10 Dec The House of Tomorrow – WSJ
No Garage, No Problem
Driverless cars are potentially in our future and, along with them, garage-less homes. Sean Canady, a principal at U.S. design firm GGLO, sees a day when a car can drive its owner home and then park itself in a space-efficient lot at the edge of town. The space that used to be the car’s garage could be converted into, for example, an on-site water treatment facility.
A Fridge That Fills Itself
Smart refrigerators with cameras that take pictures of their contents already exist. The fridge of tomorrow would not only know what it holds but also recognize frequently consumed items and predict when they need to be reordered and delivered, according to Daniel Rausch, Amazon.com Inc.’s vice president of smart home. All you’d have to do is approve the shopping list. The same sensor- and deep-learning technology could allow it to anticipate and schedule its own maintenance, as well as order parts and filters.
San Francisco’s ban on the use of natural gas in new buildings, which the city instituted over concerns about indoor air quality and greenhouse-gas emissions, takes effect in June. If such bans spread, more homes may rely primarily on smooth-surfaced induction cooktops and other electric-powered appliances, instead of classic but hard-to-clean gas stoves. Architectural firm Gensler is already designing some of its residential buildings to rely exclusively on electric energy, says Tom Steidl, a global leader of the company’s residential practice.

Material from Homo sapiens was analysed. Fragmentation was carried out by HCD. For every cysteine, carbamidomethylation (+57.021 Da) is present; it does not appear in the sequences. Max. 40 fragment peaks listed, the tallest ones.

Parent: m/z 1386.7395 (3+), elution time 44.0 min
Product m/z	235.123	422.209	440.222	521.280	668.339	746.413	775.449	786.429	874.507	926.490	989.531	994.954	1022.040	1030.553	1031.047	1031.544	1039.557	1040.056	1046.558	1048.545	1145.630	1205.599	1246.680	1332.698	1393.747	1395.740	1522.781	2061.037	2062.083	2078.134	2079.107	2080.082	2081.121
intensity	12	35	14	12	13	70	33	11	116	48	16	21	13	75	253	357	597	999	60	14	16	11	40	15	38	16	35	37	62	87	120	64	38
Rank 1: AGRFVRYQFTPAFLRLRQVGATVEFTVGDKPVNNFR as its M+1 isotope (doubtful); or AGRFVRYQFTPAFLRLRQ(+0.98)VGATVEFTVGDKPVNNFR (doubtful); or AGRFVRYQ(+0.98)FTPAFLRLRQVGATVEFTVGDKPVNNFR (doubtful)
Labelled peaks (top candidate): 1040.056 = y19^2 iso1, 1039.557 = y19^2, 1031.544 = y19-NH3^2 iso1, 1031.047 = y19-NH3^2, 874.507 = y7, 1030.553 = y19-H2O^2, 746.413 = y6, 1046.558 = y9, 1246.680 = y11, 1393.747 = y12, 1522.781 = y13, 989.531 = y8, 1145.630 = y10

In some temperate climates, it may be possible to bypass air conditioning entirely and rely on passive ventilation, which uses natural air flow and temperature differences to move air through the home, saving on energy costs, says Mr. Steidl. Think skylights or clerestory windows above eye level embedded with sensors that automatically open and close based on sunlight or indoor air quality. In the years ahead, these windows may be able to anticipate weather and air-quality conditions and adjust in advance.
All the Light You Need
Bedroom lights would pair with a resident’s wearable device to understand the body and the physical environment, know when it’s time for bed, and adjust the hue and brightness accordingly. Rick Fedrizzi, executive chairman of the International WELL Building Institute, which promotes building health and wellness standards, calls this “buildings as preventative care,” syncing with residents’ circadian rhythms to prepare them for sleep and improve sleep quality.
Walls That Live and Breathe
Plants will be as much inside as outside the home, and they’ll serve a dual purpose of aesthetics and function, says John Hall, a GGLO principal. “Living walls,” or walls covered in greenery, already decorate and absorb air pollutants in many present-day spaces. The green walls of future homes could also filter water from sinks, showers and appliances as part of a more sustainable on-site treatment system. This “gray water” could be redirected to the top of the wall, where it would filter down to irrigate the plants, and then be treated for reuse.